Stunned local officials cheered the news that — starting Saturday and running through Columbus Day — the MBTA will run weekend commuter boat service between Hingham, Hull, Boston, Logan Airport, and George’s Island.
The last time Hingham had weekend summer ferries was 15 years ago, and Hull has not had the service for far longer.
“I’m shocked, pleasantly shocked — this did come out of nowhere,” said Irma Lauter, chairwoman of Hingham’s Board of Selectmen.
“I think it’s great,” she said. “This is going to allow people who live in Hingham to go back and forth and enjoy Boston — without taking out a second mortgage to pay for parking — and allow an awful lot of people to come to Hingham and enjoy what we have in the Shipyard and, hopefully, the harbor and downtown.”
Hull Selectman Domenico Sestito — who commutes to work by boat — was equally surprised and enthused, saying weekend ferries would bring people to Hull’s beaches and businesses, while reducing traffic.
“We’ve talked to [the MBTA] for years and years about it. We thought it would be very good for the town of Hull,” he said.
MBTA spokesman Joe Pesaturo said the transit agency had already sold hundreds of tickets for weekend service this summer.
He said the decision to provide weekend ferries to the South Shore was directly linked to last year’s successful revival of summer rail service to Cape Cod on the CapeFlyer train.
“Buoyed by [that] success . . . it only makes sense to offer seasonal boat service from the South Shore to Boston,” Pesaturo said. “The CapeFlyer has proven that summer travelers will ditch their cars if they’re provided with a convenient and stress-free alternative.”
The MBTA will offer 14 round trips between Hingham and Boston’s Long Wharf on Saturdays and Sundays, he said, with late-night service on Saturdays and a number of boats making stops at Hull, George’s Island, and Logan Airport.
The boats are scheduled to depart hourly from Hingham and Boston, beginning at 8 a.m. and 9 a.m., respectively. There will be two additional round trips on Saturday nights, with the last boat departing Boston at 11:15 p.m., and arriving in Hingham at midnight, he said.
The full schedule is available at: www.mbta.com/uploadedfiles/Documents/Schedules_and_Maps/Upcoming_Schedules/Boats/routeF1(2).pdf.
A one-way fare between Hingham or Hull and Long Wharf is $8; Logan service is $16, or $8 for those with a valid monthly commuter boat pass.
The MBTA ran weekend boats out of Hingham in the summers of 1998 and 1999, but stopped in 2000 because of low ridership.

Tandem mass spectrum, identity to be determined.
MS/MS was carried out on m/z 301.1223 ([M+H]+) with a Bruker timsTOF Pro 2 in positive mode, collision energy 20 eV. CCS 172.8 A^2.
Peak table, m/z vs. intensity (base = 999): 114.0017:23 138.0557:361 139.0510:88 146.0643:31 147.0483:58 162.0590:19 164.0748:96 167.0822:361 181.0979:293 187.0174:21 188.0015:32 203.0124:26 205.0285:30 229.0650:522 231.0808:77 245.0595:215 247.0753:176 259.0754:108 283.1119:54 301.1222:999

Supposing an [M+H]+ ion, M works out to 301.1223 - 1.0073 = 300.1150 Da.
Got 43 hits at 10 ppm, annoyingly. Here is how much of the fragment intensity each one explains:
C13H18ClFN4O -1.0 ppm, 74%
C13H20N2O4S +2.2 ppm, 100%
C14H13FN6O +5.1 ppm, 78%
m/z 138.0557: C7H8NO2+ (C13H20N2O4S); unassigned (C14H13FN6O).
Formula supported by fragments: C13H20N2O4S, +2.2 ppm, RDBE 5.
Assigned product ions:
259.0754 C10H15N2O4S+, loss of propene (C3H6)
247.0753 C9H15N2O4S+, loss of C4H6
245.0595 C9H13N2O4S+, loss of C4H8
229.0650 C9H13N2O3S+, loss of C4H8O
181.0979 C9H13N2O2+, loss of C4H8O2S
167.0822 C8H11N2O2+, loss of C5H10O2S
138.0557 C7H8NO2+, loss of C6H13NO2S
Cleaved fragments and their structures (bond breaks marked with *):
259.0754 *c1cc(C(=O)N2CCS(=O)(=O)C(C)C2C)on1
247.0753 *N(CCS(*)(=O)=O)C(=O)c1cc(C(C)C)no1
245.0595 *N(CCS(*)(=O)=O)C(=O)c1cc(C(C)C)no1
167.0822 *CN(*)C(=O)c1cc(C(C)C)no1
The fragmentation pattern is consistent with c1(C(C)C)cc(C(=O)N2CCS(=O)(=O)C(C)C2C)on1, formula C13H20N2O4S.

At that time, the Hingham boats competed with ferries operated on weekends from the Quincy terminal on the Fore River. However, all Quincy ferry service ended in October 2013 and the MBTA is selling its Fore River property.
Hull had a bustling summer ferry scene at the turn of the 20th century, according to local historians, who said the summer boats peaked in the early 1900s and eventually disappeared.
Pesaturo said the MBTA is confident that the new summer service will find riders, especially from the Hingham terminal located in the newly developed Hingham Shipyard, which has numerous restaurants, shops, a movie theater, apartments, condominiums, and a vast parking area. He added that ridership on the Hull and Hingham boats in April was a strong 86,856.
“We expect a lot of summer travelers and airport-goers to take advantage of the weekend boat service,” he said.
Hingham’s Lauter said she is already planning to take the weekend boat into Boston with her husband for dinner in Boston’s North End. And she will continue to work, she said, on getting weekend service revived on the Greenbush commuter rail line, which has two stations in Hingham.
“That may be a pipe dream,” she said.
Robert Fultz, Hull’s director of planning and economic development, had tried in 2010 and 2011 to get weekend ferries from Boston directly to Nantasket Beach through a federal grant, but failed to find a company willing to provide the service.
He said the MBTA’s new weekend boats were “fantastic news, for our residents and our visitors alike. It will certainly provide another means of getting to Nantasket Beach without a car, which would be great for us.”
Fultz said the next step would be to make it easier to get from the ferry terminal at the end of Hull’s long peninsula to Nantasket Beach at the other end of town. He said Hull would like more frequent MBTA bus service, as well as a proposed electric trolley.
“Making these linkages is critical to the town because transportation improvements are fundamental to economic development,” Fultz said.Johanna Seltz can be reached at email@example.com.